Officials pledged on Thursday to improve work safety in the country's 26,000 coal mines, which claimed the lives of 4,620 in the first nine months.
Liang Jiakun, vice director of the State Administration of Production Safety (SAPS), said at a press conference that China will strive to reduce the annual fatalities caused by coal mine accidents from the current under 7,000 to under 5,000 in 2007.
A national work safety watchdog will be established under the State Council to enhance national leadership and coordination in working safety, he said.
Most of the 2,802 accidents in the first nine months occurred in private coalmines, which account for about 80 percent of the total coalmines, said SAPS spokesman Huang Yi.
Those enterprises lack work safety facilities and production methods were underdeveloped, Huang said.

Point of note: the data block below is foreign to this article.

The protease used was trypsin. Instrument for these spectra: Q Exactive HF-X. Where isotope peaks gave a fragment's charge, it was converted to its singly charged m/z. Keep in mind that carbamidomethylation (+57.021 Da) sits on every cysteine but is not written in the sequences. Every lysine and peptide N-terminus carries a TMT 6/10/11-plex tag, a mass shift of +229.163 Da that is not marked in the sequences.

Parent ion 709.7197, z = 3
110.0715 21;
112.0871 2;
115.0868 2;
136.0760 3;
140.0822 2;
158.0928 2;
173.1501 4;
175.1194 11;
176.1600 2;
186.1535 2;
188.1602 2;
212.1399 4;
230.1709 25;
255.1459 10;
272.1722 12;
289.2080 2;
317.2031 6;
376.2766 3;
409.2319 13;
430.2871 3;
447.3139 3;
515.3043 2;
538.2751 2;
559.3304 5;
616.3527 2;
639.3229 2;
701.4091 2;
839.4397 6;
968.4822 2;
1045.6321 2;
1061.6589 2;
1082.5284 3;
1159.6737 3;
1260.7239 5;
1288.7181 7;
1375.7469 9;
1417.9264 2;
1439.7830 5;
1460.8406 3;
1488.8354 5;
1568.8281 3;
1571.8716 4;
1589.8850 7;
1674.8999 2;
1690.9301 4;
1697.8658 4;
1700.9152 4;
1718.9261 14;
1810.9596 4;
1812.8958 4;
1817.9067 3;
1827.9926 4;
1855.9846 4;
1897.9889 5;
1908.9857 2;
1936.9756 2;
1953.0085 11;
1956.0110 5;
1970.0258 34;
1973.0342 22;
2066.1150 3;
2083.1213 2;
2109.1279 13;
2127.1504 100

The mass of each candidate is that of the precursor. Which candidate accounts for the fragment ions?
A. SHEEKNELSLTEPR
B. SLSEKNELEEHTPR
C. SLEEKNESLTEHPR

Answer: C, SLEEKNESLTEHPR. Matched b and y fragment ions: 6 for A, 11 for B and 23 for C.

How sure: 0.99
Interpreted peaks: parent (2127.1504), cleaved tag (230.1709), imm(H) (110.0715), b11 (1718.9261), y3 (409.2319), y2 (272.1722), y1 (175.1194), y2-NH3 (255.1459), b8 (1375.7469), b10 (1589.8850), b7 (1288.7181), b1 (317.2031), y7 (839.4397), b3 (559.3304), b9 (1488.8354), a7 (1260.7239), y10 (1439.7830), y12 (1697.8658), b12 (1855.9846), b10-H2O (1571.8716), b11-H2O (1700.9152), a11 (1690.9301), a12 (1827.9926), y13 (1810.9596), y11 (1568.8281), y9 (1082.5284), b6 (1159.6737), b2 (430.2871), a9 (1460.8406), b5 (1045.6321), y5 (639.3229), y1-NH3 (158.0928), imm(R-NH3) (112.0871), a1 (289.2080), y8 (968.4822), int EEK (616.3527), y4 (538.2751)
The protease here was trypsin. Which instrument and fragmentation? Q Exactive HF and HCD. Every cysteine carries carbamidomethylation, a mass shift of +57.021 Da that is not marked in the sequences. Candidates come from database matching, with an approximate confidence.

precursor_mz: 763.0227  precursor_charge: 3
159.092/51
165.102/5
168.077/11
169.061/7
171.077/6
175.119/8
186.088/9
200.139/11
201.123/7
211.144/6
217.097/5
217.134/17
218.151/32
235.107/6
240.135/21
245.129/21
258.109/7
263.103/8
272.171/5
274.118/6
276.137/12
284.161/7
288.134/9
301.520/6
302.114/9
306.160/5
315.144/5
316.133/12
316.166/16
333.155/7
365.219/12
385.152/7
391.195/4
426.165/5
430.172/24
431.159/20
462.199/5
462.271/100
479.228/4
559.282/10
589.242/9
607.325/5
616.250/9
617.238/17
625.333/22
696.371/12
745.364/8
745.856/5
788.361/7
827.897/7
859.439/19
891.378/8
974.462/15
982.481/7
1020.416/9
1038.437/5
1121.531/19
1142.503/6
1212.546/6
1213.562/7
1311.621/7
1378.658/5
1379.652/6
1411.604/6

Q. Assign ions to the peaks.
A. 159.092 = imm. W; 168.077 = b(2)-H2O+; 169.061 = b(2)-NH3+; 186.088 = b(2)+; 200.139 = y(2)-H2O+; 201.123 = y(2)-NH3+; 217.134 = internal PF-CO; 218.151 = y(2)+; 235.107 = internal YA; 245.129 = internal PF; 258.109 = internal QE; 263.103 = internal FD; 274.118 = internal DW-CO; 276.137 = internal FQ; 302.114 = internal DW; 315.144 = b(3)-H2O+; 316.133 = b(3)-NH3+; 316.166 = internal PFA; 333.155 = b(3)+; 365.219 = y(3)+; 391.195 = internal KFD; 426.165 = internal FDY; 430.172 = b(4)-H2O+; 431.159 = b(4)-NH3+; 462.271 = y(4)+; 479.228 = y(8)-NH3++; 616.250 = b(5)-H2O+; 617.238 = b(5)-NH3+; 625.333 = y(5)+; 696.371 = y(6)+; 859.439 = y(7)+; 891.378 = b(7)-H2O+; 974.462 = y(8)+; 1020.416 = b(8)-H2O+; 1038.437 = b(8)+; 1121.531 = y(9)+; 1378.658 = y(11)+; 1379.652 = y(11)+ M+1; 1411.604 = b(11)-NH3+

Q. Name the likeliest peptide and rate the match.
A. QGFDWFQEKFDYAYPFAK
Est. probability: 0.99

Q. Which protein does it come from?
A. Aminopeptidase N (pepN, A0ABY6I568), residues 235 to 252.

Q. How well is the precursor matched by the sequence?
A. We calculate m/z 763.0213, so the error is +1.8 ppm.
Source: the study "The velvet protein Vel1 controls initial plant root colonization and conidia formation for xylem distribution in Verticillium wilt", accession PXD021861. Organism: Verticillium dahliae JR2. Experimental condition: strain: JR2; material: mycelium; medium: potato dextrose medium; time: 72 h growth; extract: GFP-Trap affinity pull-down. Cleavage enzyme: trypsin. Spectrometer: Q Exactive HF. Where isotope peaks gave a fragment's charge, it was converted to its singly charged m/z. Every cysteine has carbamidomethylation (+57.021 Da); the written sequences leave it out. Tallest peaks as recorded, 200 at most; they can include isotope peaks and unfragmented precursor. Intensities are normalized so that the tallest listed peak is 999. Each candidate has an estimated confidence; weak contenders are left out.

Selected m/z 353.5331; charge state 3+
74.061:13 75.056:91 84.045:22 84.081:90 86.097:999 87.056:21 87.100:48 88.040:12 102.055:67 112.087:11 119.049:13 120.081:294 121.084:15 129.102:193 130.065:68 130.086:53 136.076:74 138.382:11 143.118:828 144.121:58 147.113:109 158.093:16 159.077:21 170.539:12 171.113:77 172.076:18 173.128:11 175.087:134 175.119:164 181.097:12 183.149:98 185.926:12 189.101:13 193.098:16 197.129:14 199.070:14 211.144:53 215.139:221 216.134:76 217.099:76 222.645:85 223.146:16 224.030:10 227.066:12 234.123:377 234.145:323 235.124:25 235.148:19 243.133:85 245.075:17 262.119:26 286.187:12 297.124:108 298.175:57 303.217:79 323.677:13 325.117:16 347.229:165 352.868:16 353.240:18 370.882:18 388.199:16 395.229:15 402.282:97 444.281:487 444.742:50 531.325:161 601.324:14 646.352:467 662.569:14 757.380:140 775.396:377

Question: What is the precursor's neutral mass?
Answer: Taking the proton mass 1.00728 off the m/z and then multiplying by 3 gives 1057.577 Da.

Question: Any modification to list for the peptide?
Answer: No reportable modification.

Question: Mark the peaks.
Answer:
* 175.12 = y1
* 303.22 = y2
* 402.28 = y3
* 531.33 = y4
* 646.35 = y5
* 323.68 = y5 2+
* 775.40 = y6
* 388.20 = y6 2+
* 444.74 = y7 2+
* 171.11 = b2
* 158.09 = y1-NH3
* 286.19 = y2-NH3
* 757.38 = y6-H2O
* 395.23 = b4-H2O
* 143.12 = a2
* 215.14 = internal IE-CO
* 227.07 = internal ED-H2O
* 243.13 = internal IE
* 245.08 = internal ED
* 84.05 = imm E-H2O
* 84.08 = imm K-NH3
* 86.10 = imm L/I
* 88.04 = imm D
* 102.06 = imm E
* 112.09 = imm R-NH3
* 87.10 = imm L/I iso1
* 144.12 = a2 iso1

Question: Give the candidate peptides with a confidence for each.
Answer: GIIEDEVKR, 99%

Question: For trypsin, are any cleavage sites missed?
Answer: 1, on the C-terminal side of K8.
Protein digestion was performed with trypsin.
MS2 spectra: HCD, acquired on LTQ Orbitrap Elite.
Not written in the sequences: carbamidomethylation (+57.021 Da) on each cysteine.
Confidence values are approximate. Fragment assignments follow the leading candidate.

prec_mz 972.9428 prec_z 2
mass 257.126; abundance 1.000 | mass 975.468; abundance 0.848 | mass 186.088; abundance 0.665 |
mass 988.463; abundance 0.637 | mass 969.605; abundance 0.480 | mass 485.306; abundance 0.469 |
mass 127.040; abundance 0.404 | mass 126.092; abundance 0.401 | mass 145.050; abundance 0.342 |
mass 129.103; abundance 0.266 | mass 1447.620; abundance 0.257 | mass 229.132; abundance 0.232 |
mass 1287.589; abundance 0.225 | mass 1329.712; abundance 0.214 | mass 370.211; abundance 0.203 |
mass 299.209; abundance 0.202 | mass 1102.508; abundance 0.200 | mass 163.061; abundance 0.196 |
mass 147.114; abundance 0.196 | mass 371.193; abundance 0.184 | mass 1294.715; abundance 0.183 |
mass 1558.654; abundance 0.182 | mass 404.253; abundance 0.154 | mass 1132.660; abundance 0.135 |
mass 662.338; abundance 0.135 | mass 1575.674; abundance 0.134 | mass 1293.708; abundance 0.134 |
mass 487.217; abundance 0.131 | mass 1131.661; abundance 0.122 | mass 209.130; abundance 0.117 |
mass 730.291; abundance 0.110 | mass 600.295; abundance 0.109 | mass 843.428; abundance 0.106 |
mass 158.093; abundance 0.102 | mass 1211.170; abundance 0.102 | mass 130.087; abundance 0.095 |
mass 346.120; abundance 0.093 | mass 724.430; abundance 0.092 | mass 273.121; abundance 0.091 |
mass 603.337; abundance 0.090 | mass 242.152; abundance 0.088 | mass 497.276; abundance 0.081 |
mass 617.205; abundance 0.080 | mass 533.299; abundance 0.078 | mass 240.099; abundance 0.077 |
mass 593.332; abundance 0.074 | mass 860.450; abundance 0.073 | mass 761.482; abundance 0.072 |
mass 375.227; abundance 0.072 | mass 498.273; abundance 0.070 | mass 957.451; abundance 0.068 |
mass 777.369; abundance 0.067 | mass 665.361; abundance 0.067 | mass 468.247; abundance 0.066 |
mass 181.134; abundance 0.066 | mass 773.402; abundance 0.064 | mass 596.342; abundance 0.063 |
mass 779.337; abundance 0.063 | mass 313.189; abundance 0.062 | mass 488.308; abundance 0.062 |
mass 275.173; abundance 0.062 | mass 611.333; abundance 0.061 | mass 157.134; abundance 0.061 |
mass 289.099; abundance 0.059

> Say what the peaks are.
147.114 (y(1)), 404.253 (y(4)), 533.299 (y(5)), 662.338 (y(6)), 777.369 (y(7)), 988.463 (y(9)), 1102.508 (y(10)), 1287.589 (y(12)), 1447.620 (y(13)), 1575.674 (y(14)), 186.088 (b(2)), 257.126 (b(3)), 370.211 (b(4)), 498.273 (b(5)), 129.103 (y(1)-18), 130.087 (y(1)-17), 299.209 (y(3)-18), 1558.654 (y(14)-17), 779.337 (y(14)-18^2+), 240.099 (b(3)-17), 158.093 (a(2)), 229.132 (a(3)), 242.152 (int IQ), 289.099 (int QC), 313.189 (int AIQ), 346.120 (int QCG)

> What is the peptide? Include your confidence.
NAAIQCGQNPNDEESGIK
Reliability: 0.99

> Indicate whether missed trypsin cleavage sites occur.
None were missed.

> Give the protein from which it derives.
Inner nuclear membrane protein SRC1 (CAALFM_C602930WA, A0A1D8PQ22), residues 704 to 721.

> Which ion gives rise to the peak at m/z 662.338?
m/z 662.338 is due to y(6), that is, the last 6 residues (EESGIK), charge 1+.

The natural conditions are also a vital factor. Over half of Chinese coal mines were rich in gas, Huang said, adding that that triggered 70 to 80 percent of the total accidents.
Accidents in the coalmines have the highest fatality rate, followed by road accidents, according to SAPS figures.
China will continue to close the coalmines which cannot meet safety criteria, especially the small and illegal ones, to avoid more catastrophes, Liang said.
China will also raise the compensation standard for the victims, Liang said, adding that will force the entrepreneurs to invest more in safety equipment.
Most of the victims were rural workers, Liang said, and the current compensation ranges from 10,000 yuan (about US$1,200) to 50,000 yuan, depending on the economic situation of different regions and enterprises.
China will also establish a national work safety watchdog under the State Council, Huang said. The new committee will enhance national leadership and coordination in working safety, he said.
(Xinhua News Agency October 24, 2003)